All that talk about Sardinia and how hot it could get in the car got me thinking. And once I’d been thinking, I knew it was time for another column. Here’s something for you… Italy’s not hot.
If you wanted hot in the car, you should have tried a proper mid-summer Acropolis in a Lancia Stratos. Or something in the Middle East, now they could be hot rallies. The good thing about the Middle East is that you usually had some decent straight bits in the stages to get some air flowing through the car. On the Acropolis – and the same in places like Cyprus – the stages were so twisty, there was nothing coming in.
And what was coming in was hot air – it was like reading notes in a sauna with somebody blowing a hairdryer in your face.
I remember when roof vents were introduced and we tested them for the first time. My driver was quite impressed. I, on the other hand, was pretty p****d off. The engineers had brought one pipe in from the roof and directed it straight at the driver.
I asked the engineer about this and he just looked a little bit confused.
“He’s the driver, he has to drive…” he said, scratching his head.
But I’m human too! I have a job to do, I can’t just sit and be cooked all day while the bloke next to me gets a breath of fresh-ish air. They split the pipe and gave me a bit too after that.
There’s nothing worse than sweating into your own pacenote book!
We’ve seen teams take a shot at air conditioning in rally cars. Trouble is, it saps a lot of power from the engine and that’s a bad thing, according to the engineers…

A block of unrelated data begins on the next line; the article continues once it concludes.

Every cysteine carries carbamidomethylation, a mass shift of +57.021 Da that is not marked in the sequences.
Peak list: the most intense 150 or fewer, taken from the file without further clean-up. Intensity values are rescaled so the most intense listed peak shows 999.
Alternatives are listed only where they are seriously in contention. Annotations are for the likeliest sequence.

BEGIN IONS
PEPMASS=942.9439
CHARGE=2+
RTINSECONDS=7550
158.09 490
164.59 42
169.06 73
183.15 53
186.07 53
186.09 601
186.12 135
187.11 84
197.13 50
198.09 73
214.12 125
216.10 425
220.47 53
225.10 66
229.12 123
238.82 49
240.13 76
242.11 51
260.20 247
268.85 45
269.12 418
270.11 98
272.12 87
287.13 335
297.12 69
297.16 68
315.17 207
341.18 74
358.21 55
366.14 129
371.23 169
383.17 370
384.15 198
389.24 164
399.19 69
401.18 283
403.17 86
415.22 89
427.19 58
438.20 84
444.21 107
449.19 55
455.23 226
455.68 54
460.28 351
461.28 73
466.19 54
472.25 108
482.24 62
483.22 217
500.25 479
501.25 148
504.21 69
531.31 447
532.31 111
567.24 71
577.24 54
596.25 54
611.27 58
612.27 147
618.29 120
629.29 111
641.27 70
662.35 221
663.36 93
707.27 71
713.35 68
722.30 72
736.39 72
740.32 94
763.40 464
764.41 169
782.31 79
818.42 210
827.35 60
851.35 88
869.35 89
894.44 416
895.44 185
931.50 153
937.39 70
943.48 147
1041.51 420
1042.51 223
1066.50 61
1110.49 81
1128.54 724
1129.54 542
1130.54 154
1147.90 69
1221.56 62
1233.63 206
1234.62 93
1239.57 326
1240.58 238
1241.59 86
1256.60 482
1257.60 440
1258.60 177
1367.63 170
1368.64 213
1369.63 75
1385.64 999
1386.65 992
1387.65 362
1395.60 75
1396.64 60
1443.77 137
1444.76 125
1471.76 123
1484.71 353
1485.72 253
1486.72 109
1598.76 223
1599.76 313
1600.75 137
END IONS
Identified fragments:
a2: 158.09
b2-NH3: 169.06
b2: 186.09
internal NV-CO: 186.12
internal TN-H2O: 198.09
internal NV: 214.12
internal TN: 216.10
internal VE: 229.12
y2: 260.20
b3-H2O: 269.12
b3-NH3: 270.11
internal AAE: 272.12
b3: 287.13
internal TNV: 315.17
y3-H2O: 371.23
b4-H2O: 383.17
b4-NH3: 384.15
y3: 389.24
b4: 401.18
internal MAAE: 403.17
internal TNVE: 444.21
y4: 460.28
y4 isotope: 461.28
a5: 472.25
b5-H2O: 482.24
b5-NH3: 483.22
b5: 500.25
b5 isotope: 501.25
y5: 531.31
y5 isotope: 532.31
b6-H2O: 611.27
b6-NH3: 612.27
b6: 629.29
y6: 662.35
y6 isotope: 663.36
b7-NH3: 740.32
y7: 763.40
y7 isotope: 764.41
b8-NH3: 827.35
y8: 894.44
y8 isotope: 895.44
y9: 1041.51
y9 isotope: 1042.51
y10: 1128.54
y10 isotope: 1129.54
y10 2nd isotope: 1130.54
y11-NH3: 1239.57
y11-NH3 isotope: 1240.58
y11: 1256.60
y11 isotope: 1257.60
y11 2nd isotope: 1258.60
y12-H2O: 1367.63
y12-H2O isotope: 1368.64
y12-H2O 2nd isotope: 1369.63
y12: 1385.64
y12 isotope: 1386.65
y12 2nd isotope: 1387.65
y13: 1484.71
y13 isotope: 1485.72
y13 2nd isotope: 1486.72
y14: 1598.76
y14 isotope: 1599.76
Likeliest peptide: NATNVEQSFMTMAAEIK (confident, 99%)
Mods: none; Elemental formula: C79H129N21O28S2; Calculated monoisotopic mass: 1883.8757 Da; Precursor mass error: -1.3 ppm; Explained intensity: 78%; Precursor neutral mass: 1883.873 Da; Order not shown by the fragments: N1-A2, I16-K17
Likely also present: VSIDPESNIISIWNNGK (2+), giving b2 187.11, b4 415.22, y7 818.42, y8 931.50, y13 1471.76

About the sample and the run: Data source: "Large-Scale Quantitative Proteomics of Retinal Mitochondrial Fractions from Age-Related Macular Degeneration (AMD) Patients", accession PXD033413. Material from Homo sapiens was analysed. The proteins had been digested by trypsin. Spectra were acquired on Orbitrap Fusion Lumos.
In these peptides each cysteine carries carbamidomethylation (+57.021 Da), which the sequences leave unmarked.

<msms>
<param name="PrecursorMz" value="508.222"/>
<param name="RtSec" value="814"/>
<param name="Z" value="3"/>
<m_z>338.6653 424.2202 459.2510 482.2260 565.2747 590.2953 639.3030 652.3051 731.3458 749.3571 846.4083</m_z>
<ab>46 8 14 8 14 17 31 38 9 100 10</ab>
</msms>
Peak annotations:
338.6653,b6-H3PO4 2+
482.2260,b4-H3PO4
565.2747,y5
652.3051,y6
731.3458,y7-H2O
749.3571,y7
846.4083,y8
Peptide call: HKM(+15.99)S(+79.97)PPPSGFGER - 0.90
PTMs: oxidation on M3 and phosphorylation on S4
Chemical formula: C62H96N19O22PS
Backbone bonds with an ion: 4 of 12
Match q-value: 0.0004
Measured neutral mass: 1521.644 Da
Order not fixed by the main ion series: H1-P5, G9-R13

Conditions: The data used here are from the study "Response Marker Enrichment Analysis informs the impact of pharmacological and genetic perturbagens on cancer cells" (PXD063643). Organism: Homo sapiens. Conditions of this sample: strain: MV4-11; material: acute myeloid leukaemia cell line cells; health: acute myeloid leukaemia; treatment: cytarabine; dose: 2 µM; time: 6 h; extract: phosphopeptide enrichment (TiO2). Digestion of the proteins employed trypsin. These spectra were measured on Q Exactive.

Walking around the service park last year, I heard Hyundai was having a go at something like this. Certainly, there was some pipework coming from around the back of the seats on some of the hotter events – but it didn’t seem to come to anything. From talking to some of my more contemporary colleagues, it offered a bit of a blast of cooler air while you were sitting waiting to go into the stage, but that was all.
It’s always nice to get to the end of a stage on these really hot events – especially when the friendly marshal has a bottle of water on offer. Can you imagine my frustration when I was about to crack open my bottle and quench my thirst – a thirst built up after talking for more than half an hour in near-70 degree heat with an overwhelming smell of fuel and tyres – only to have the bottle snatched away by my driver. He wasn’t being selfish. It’s just the car needed it more.
Brakes. Not engine. The team had devised this cool spray adaptor which could be fitted to plastic bottles of water and that allowed us to cover the calipers in a fine and cool mist. We always had to do this when there was a short road section between stages.
On the upside, back in the day, we could compete in shorts and t-shirts…